7. millie fink says:

    That fantastic blog has inspired me so many times. Her artwork is especially astounding, and affecting. 

  8. mkultra says:

    Hmm, I don’t know. I’ve been thinking I’ve been having depression, but I’m not experiencing anything like this. I get up, go to work, go out sometimes.

    It just all seems… kinda meaningless.

    Maybe it’s just ennui. A year of ennui.

  9. novium says:

    That absolute hollow sucking apathy is the worst part of depression for me. Even the crushing anger/self-hatred/bad feeling stages are better in some ways, at least to me…that ‘I don’t give a fuck anymore’ nothingness scares the shit out of me.

    It’s the point where I know it is really, really, really bad and I need to get actual help. So maybe it’s an upswing in that way, but only in the sense that hitting rock bottom is an upswing. IME.

    Also: Disqus sucks big time. It has taken me five minutes to type this out. It’s like watching someone hunt-and-peck.

  10. Ambiguity says:

    …so it didn’t matter. JUST LIKE EVERYTHING ELSE

    Yep. Some people really, truly get it.

    Some people don’t, and they probably never will. I envy those peopel, but not too much.

    • Guest says:

      Wow, a link promoting Vitamin D fro,,, THE VITAMIN D COUNCIL??? Gasp.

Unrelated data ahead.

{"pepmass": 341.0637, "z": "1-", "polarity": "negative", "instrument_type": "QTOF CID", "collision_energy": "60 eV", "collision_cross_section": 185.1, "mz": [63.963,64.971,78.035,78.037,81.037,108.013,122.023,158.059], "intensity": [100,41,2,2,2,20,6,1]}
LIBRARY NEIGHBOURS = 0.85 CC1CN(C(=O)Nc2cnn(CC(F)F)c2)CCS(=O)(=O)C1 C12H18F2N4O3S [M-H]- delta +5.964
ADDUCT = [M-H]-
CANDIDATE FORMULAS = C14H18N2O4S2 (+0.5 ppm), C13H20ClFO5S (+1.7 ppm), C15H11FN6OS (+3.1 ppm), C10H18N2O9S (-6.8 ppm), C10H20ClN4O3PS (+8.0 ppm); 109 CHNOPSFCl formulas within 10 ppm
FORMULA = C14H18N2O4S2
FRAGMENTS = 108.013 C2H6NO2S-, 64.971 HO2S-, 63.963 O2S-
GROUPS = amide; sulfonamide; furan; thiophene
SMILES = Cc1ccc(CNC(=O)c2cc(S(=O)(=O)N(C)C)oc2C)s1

Got any double blind research reported by folks without financial interest in the question?

      You know, actual SCIENCE?

      Because your anecdotes, about that working, it does, for some people.

      Those are the people who have Vitamin deficiencies, and need more sun.

      But everyone else with depression, you just blew all them off AND belittled them. Thumbs up, right, that’s an awesome pastime you have.

  11. clpolk says:

    The thing about this page is that it divides the people up in the room: If you laughed your ass off, you’ve been exactly right there, and probably have a lot in common with those of us who have clinical lifelong depression. If you said, “Medication/sunshine/nutritional supplement x of the week fixes that,” you are not us, speaking as someone who just re-surfaced out of a particularly bad bout of depression the day before this entry was published with an eerily similar experience….right down to the bicycle and being badly dressed upon it. 

    I’m *on* medication. I’m taking a therapeutic dose. What medication gives me doesn’t resemble anything like a “cure.” It gives me more days in a year where I don’t think, “I should get up. No, I hate myself too much.” Those days are great, I love them, I’m really glad I have them. But it is nothing like a cure, and that is the gap between situational depressions of all sorts (because damn it, when you have situational depression, you have a bloody good *reason* to be sad, don’t ever forget it) that solve with medication, Vitamin D3, exercise, and a change in diet. 

    I do all of these things.

    It gains me more days in a year where I don’t win the game of stand in the corner looking stupid. That’s great. It is an order of magnitude better.

    It is not a cure.

    And if you’re not standing on this side of the room with me: Bless you. I hope you don’t really end up over here. Sunshine and more milk doesn’t fix it. And yeah, that sucks, but I’m sure glad I got this day, where I got to *laugh* at it.